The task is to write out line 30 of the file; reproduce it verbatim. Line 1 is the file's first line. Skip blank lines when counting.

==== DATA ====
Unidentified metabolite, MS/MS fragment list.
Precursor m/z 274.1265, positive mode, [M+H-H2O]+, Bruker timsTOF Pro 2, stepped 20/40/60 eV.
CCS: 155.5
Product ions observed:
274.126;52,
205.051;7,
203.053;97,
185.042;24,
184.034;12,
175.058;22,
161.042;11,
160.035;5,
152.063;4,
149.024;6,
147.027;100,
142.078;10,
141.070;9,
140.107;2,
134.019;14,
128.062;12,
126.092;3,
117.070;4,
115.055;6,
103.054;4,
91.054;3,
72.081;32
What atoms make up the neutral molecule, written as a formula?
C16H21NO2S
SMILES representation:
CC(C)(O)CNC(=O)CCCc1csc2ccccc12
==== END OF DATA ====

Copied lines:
CC(C)(O)CNC(=O)CCCc1csc2ccccc12